In 1931 Bracegirdle became military and official secretary to the governor-general Sir Isaac Isaacs, and moved to a cottage in the grounds of Yarralumla, Canberra. His appointment continued during the terms of office of Lord Gowrie and the Duke of Gloucester, and extended into the early part of Sir William McKell's term. He brought to the post an appropriately commanding manner and an imposing presence but also coped well with the economies forced upon Government House administration by the Depression and World War II. He retired from the navy in 1945 in the rank of rear admiral, and from his post as official secretary in 1947; in January he was appointed K.C.V.O.

'Brace', as he was generally known, remained active throughout his retirement, working for many years for his friend Essington Lewis as a part-time liaison officer with the Broken Hill Proprietary Co. Ltd and holding directorships of three other companies. He had always enjoyed fishing, shooting and tennis and he and Lady Bracegirdle liked tending the garden at their French's Forest home. A custom which they observed daily was the hoisting of the flag in the grounds. Survived by his two sons Bracegirdle died on 23 March 1970 and was cremated.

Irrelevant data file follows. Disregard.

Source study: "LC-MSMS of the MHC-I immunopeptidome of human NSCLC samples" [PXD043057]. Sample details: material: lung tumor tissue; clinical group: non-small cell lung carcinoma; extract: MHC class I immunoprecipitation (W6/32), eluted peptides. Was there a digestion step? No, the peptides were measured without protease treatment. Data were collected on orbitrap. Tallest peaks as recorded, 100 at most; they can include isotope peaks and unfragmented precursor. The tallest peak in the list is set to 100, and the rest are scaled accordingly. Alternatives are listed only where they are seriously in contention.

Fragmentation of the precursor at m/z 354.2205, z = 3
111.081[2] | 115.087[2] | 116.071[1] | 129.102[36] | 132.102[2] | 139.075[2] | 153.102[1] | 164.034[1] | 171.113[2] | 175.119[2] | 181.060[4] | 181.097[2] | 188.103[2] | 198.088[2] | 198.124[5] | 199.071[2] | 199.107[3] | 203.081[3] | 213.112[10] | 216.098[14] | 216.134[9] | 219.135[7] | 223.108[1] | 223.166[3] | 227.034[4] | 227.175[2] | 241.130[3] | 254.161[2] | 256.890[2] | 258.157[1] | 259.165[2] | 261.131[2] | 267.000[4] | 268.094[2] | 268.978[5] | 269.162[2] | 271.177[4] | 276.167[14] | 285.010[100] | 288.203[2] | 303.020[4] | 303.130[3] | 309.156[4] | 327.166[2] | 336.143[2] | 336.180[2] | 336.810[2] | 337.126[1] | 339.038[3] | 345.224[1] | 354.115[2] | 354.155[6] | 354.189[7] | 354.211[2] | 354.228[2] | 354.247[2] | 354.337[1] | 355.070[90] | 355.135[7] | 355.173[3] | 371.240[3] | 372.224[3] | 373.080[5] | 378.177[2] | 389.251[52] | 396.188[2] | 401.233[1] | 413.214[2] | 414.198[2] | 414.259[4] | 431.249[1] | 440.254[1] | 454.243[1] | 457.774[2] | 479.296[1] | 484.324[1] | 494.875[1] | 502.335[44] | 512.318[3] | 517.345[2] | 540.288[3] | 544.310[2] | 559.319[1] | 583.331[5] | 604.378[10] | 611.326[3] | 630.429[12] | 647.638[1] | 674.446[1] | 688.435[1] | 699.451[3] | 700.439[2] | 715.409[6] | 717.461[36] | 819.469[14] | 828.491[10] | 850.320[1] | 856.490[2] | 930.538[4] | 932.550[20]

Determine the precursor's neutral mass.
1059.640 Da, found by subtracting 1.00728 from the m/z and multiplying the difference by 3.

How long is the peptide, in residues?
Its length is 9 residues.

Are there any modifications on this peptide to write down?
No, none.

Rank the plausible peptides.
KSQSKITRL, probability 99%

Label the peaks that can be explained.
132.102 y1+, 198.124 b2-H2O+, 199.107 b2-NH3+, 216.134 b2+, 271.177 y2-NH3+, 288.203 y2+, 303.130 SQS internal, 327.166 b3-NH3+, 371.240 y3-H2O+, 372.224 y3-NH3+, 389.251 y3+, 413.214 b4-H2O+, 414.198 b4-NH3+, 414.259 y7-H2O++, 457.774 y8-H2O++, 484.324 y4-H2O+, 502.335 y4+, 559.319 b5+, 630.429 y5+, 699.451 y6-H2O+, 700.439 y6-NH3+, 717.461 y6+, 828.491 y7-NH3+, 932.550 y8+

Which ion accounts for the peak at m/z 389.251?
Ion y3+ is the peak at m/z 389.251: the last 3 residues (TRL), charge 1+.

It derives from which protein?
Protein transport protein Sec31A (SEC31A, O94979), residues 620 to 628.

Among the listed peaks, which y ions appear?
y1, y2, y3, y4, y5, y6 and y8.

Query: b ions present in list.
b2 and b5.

Select Bibliography

  • S. S. Mackenzie, The Australians at Rabaul (Syd, 1927)
  • A. W. Jose, The Royal Australian Navy (Syd, 1928)
  • J. J. Atkinson, Australian Contingents to the China Field Force 1900-1901 (Syd, 1976)
  • London Gazette, 28 Jan, 2 June, 11 July, 22 Sept 1916
  • Sydney Morning Herald, 3 June 1916, 21 June 1921, 19 Jan 1931, 1 Jan 1935, 2, 9 Jan 1947, 26 Mar, 10 June 1970
  • Bracegirdle file (Australian War Memorial)
  • Royal Australian Naval Bridging Train, records (Australian War Memorial)
  • family papers (privately held).

Citation details

W. S. Bracegirdle, 'Bracegirdle, Sir Leighton Seymour (1881–1970)', Australian Dictionary of Biography, National Centre of Biography, Australian National University, http://adb.anu.edu.au/biography/bracegirdle-sir-leighton-seymour-5328/text9003, published first in hardcopy 1979, accessed online 28 November 2014.

This article was first published in hardcopy in Australian Dictionary of Biography, Volume 7, (MUP), 1979